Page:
“It was the best of times, it was the worst of times” is how one of the most famous works of literature begins. Charles Dickens tapped into a deep well of truth in his opening paragraph of A Tale of Two Cities. When I revisited the book as an adult, I was taken with the poetry and power which goes far beyond these first twelve words.
The first few months of 2020 have felt this “best and worst” way to some people and others have seen “the worst of times” overshadow much of the light in their lives. Others say “worst times? What worst times?”
In the beginning of any month, I enjoy reflecting on the month before it – but here in the wearied “worst of times” that come with 2020, I have spent time reflecting on the bests and the worsts.
Many of the worsts this year are universals: we are living through a worldwide pandemic, something that hasn’t been experienced at this level since 1918 with the Spanish Flu.
Here in the United States, we have also come face-to-face with systemic racism – nearly all Americans are more aware and are diligently addressing our shortcomings, addressing the biases which run our lives outside of our everyday view. I am one of the people who used to say “I am color blind” and “I see everyone the same” which I didn’t understand is inherently problematic.
The “Best of Times” in my life are the ones which make me smile the widest.
I will begin with a smaller smile, perhaps coupled with humility.
I am smiling to see healing – and to participate in the positive shift I see happening across the planet. It will take time to get to our destination, and even with all the darkness we have experienced, I can see and feel the seeds of healing.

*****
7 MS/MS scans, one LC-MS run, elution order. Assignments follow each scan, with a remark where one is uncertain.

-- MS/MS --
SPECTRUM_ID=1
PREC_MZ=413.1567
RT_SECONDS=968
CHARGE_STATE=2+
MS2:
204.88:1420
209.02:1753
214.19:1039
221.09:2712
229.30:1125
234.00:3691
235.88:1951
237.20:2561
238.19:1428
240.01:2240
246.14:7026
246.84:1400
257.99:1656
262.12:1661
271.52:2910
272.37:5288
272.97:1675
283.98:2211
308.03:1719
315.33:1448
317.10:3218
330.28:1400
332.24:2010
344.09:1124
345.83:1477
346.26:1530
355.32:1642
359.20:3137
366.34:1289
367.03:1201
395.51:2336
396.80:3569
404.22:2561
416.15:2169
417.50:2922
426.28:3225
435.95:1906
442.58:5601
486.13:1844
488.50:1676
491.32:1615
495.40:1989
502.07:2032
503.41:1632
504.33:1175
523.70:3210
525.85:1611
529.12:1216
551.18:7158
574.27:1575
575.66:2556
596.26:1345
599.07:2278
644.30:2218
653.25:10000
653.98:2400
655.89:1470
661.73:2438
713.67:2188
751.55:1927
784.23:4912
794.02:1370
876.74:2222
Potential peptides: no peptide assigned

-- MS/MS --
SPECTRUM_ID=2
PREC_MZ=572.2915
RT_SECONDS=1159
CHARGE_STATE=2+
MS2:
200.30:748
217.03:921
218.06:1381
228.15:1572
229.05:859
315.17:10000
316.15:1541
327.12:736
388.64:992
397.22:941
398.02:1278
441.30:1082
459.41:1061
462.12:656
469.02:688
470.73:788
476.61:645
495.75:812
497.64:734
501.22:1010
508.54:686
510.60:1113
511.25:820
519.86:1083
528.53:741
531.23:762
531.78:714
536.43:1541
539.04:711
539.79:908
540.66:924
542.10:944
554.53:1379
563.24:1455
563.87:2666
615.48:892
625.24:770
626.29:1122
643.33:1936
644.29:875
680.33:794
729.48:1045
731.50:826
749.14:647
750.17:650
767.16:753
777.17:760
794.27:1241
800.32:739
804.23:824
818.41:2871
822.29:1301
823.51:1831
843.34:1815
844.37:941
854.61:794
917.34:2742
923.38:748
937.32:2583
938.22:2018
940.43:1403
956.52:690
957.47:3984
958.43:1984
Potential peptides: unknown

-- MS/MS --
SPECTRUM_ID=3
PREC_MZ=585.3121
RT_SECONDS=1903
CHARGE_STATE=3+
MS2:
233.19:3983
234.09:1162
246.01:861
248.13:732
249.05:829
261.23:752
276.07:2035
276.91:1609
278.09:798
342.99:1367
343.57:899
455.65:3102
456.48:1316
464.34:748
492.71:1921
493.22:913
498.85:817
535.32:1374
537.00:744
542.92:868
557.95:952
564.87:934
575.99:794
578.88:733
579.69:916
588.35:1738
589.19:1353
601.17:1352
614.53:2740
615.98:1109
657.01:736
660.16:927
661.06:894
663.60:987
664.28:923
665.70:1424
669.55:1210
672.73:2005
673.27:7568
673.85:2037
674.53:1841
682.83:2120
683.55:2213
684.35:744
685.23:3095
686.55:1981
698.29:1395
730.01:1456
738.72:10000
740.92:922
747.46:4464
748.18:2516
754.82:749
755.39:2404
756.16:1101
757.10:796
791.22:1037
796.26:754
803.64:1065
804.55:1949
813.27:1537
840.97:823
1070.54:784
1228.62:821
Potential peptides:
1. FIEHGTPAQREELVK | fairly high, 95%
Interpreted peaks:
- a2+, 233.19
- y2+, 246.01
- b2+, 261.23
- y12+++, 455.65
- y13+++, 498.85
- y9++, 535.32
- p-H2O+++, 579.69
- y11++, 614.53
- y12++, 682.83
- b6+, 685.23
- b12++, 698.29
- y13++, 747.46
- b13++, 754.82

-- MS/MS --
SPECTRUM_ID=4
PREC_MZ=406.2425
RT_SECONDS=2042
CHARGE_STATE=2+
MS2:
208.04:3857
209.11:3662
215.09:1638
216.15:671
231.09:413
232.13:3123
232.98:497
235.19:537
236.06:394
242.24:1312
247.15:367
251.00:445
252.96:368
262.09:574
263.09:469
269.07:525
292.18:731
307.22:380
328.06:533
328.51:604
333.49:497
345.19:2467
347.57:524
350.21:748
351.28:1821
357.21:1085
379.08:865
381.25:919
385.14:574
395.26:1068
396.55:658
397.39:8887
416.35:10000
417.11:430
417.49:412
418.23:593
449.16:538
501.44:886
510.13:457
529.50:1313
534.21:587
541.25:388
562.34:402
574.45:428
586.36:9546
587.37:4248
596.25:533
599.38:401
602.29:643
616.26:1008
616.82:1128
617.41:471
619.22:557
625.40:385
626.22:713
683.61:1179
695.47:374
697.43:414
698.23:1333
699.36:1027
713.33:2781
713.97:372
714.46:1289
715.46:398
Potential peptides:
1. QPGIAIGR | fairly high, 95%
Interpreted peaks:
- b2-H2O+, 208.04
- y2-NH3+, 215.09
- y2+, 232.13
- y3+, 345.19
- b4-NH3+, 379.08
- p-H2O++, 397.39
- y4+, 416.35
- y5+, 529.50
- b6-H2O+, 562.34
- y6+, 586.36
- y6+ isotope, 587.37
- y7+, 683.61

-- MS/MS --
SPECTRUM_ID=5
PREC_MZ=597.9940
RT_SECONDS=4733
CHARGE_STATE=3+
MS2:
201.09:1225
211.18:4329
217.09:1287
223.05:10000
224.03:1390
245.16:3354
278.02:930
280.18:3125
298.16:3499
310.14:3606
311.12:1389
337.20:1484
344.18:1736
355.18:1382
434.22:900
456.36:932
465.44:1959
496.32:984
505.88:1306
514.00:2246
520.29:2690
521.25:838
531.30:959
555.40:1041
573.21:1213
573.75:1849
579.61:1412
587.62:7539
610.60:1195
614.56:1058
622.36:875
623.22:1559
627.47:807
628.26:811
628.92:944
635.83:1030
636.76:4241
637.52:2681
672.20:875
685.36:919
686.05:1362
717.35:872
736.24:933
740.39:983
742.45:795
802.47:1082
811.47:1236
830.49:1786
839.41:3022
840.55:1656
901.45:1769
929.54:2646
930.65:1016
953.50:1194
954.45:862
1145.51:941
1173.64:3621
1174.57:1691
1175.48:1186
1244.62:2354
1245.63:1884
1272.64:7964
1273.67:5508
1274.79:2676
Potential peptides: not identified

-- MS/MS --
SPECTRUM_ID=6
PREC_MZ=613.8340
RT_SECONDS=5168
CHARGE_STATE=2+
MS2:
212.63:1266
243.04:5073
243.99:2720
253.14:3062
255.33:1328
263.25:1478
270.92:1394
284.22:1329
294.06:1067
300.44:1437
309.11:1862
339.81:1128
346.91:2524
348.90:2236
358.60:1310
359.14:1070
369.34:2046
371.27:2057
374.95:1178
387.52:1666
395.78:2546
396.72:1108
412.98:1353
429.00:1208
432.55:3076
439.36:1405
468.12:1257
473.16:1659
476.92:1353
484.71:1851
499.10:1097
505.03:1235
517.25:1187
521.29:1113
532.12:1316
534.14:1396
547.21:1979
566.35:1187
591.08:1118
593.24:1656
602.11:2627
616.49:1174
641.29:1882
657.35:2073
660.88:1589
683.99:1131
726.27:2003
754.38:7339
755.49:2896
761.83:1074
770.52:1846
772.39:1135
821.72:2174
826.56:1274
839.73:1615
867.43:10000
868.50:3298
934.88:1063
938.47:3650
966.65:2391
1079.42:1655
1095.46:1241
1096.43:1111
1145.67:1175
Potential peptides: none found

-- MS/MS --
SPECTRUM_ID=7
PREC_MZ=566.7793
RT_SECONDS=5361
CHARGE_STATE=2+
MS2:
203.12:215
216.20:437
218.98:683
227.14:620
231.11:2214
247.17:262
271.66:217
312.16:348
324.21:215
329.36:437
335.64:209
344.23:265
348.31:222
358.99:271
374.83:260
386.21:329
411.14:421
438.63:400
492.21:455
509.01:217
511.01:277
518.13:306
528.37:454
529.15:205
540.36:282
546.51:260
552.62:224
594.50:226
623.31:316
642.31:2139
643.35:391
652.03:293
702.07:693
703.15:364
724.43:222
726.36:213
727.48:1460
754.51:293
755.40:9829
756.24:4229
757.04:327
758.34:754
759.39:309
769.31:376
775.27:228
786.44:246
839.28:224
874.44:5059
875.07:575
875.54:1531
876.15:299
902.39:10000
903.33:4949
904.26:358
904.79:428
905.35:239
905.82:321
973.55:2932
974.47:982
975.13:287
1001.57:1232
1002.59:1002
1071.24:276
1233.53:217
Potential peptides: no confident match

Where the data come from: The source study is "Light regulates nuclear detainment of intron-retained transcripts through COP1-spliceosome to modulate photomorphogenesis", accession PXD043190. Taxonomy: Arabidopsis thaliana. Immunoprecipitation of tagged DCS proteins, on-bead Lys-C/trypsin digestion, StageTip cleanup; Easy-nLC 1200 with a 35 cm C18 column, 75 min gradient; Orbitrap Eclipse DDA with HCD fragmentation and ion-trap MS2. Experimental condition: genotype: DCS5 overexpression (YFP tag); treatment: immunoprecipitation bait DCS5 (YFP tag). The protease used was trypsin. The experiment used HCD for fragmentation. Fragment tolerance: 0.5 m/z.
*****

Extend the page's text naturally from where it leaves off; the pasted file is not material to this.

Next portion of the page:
My personal “best of time” moments occurred both before and during the Pandemic.
- In February, Emma and I visited Flagstaff to see my parents, a trip I had hoped for since the previous Spring. I always meant to go by myself, but as the time drew closer, I invited Emma along and I am so grateful I did.
- In mid-March right after the Stay in Place order in California happened, I started something called “Coffee and Intentional Conversations” which I saw as a way to “hang out on a coffee date with friends” virtually, every day. I had no idea how long any of this would last – and I knew having a connection point would help me and it might help others. It did both of these things. Recently we minimized our group to meet twice weekly, but the connections of the women have been astounding.
- I am continuing to go strong with my goal to write a haiku and post it daily – This morning I am on Day 191/377. Each day before noon I post a photo and a poem on my personal facebook page (it has held me accountable) and what a time to be documenting life as it unfolds. Lately I have written more angry poems, but oftentimes the poems focus on the beauty around me. It is important, I believe, to address and stay alive for all of life, not only the areas you are most comfortable addressing. After all, the more comfortable we get with being uncomfortable, the more we will expand our effectiveness and courage.
If you are interested in exploring 2020 from a refreshed perspective, you may want to consider joining the Refresh2020 initiative which is a Pop Up Initiative for Reflection, Intention and Activation that will begin on July 9 and last for 3 weeks.
How have you fared in 2020 so far?
Julie JordanScott facilitates The Bridge to the New Year initiative which includes sharing insights at the end of the year as well as intending and planning for the New Year. Because 2020 has been different than the norm for all of us, we are offering #Refresh2020, a 3 Week Pop Up group which will include reflection through creativity and a private facebook group for interaction and engagement as we explore the impact of the first six months of 2020 and how to continue to move forward, with love as the year continues.